July 1, 2020
IDE Approved for Trial of Carag’s Transcatheter Bioresorbable Septal Occluder
July 1, 2020—Carag AG, a Switzerland-based medical device company, announced it has received FDA investigational device exemption approval for the Carag bioresorbable septal occluder (CBSO), the company’s transcatheter septal occluder with a bioresorbable, metal-free framework.
The prospective, multicenter, clinical trial is designed to enroll up to 250 patients in the United States in a staged study approach to evaluate the safety and efficacy of the CBSO in patients with clinically significant atrial septal defect (ASD). Carag expects trial enrollment to begin in late 2020, and it will be the largest clinical trial for the company to date.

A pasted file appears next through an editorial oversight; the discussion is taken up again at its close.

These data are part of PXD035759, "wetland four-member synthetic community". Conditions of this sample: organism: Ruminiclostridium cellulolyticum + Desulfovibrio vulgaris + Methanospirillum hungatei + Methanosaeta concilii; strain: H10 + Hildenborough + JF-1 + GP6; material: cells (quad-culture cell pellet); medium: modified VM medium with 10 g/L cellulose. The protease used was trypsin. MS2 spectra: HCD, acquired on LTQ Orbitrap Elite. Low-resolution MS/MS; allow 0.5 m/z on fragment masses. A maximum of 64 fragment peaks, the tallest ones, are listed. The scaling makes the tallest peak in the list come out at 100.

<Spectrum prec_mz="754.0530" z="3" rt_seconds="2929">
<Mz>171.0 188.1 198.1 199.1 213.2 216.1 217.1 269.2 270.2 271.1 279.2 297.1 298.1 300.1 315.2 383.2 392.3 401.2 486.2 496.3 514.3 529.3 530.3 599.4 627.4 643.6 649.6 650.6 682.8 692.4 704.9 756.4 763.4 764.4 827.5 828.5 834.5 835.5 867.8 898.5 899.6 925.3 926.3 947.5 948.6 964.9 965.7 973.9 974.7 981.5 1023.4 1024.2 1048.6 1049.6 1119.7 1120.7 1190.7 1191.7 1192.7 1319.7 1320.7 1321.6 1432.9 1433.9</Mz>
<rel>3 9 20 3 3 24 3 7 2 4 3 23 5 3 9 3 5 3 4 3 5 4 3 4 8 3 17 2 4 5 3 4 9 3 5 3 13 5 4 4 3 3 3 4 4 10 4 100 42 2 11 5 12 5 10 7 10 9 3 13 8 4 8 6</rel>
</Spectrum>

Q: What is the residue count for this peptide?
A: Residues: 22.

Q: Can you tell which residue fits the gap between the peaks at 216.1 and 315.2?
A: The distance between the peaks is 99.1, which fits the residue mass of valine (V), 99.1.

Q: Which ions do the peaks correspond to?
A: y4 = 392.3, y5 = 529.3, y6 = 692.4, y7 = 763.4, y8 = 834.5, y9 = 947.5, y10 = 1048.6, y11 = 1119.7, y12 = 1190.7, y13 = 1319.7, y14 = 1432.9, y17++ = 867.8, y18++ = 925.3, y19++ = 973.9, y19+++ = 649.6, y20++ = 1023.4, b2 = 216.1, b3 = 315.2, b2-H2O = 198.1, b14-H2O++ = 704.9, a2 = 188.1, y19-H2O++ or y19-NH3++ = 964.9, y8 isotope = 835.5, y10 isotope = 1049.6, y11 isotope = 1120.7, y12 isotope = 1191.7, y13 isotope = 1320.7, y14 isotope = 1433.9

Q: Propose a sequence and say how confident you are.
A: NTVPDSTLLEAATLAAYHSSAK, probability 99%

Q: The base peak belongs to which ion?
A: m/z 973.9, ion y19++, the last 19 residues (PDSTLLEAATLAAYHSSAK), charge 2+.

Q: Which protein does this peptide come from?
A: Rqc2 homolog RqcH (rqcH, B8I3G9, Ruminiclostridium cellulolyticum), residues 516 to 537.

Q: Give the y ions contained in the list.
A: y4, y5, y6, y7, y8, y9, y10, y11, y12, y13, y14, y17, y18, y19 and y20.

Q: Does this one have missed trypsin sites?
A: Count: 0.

Larry Latson, MD, and Saibal Kar, MD, are the Coprincipal Investigators for the United States trial. Dr. Latson is from Joe DiMaggio Children’s Hospital in Hollywood, Florida. Dr. Kar is from Los Robles Medical Center in Thousand Oaks, California.
“Based on the data seen so far, we are very hopeful that a metal-free bioresorbable framework has the potential to reduce the risk of late complications for patients,” commented Dr. Latson in Carag’s press release. “With heart procedures requiring septal crossing on the rise, a framework that dissolves when no longer needed would improve future treatment options. Both benefits would represent major advancements in ASD treatment.”
According to the company, results from its first-in-human trial conducted in Germany demonstrated that the CBSO is easy to use, with excellent closure results at procedure and at 2-year follow-up, with no serious device-related complications reported. The CBSO gained European CE Mark approval in 2017 and is currently being implanted as part of a postmarket registry in selected centers in Germany and Switzerland.